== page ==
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A Case For Embracing Baldness

You all know by now that Prince William has an ever-growing bald spot and just when you thought his younger brother escaped the hereditary trait, his recent engagement photos with Meghan Markle proved he too has fallen victim. But should we call either of them victims if they're not acting victimized? Even if the words “male-pattern baldness” strike fear in the hearts of many men, two of the world's most famous men don't seem to care, so why should the rest of us?

After all, baldness is a great equalizer: According to a 2017 study, “roughly 30 percent of white men at the age of 30, 50 percent at the age of 50, and 80 percent at the age of 70 are affected by this condition.” A lot of those guys will do (or spend) almost anything to keep as many hair strands intact as long as possible. Earlier this year, an article in The Hollywood Reporter detailed a few of the hair loss treatments popular with celebrities. For one, Matthew McConaughey massages a special treatment into his scalp three times a week, and it’s something he’s been doing for 18 years.

Beyond the celebrity circuit, plastic surgeons offer all sorts of high tech procedures to combat hair loss--from a robot that transplants hair one follicle at a time, to LED light treatments and injections of amniotic fluid. One doctor is even testing a “hair stimulating” treatment that involves fetal foreskin cells. And if that’s not disturbing enough, the FDA requires that finasteride (a medication commonly taken for hair loss under the brand names Propecia and Proscar) include a warning of sexual side effects such as “libido disorders, ejaculation disorders, and orgasm disorders that continue after discontinuation of the drug.”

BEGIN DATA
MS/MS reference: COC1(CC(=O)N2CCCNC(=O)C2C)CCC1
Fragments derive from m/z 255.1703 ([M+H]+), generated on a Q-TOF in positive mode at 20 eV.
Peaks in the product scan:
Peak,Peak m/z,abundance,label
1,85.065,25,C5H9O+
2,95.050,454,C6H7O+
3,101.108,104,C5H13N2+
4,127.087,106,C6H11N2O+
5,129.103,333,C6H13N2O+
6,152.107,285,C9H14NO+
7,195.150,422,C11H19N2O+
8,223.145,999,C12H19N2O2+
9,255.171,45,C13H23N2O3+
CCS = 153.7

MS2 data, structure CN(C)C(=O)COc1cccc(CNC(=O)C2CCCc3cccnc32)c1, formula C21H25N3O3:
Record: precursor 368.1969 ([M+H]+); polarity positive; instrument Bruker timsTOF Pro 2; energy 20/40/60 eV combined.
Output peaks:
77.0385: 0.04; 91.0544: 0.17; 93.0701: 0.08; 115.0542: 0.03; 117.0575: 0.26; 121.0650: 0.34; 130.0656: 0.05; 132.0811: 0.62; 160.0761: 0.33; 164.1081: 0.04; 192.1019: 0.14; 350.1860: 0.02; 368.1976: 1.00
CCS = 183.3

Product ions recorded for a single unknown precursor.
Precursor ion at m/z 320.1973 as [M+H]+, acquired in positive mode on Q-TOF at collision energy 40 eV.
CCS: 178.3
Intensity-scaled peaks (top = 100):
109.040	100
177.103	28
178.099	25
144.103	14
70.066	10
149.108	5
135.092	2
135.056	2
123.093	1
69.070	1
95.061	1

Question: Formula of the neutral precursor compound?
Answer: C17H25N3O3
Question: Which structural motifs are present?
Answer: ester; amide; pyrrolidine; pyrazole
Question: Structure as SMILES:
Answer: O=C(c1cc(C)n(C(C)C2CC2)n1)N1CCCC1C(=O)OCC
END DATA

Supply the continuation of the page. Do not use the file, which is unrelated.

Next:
Then there are the guys who opt to simply hide their hairlessness by wearing hats--one famous example is soulful singer/songwriter, NeYo. In a recent interview with Herald Sun he admitted, “My hair started thinning when I was really young, in junior high school. It was a shame thing for me for a while. I used to get in a lot of fights. People were making fun of me because my hair was thinning.” But now, he's choosing to let his bare head shine. He said, “I’m telling everybody ‘love yourself’ meanwhile I’m hiding under my hat. It didn’t make any sense. So I decided this year I’m going to take the hat off and let the world see what it is. If somebody got a problem with it, my head is my head, it ain’t going anywhere.”

If NeYo isn't inspiration enough, he falls in line with fellow famous bald advocates (who definitely have the salaries to get those crazy procedures) like Jason Statham, Dwayne Johnson, Tyrese, Vin Diesel, and Bruce Willis—men who are considered some of the most attractive men in Hollywood. In addition, a recent study of more than 1,700 people found that 54 percent of women think baldness is sexy. Yes, more than half.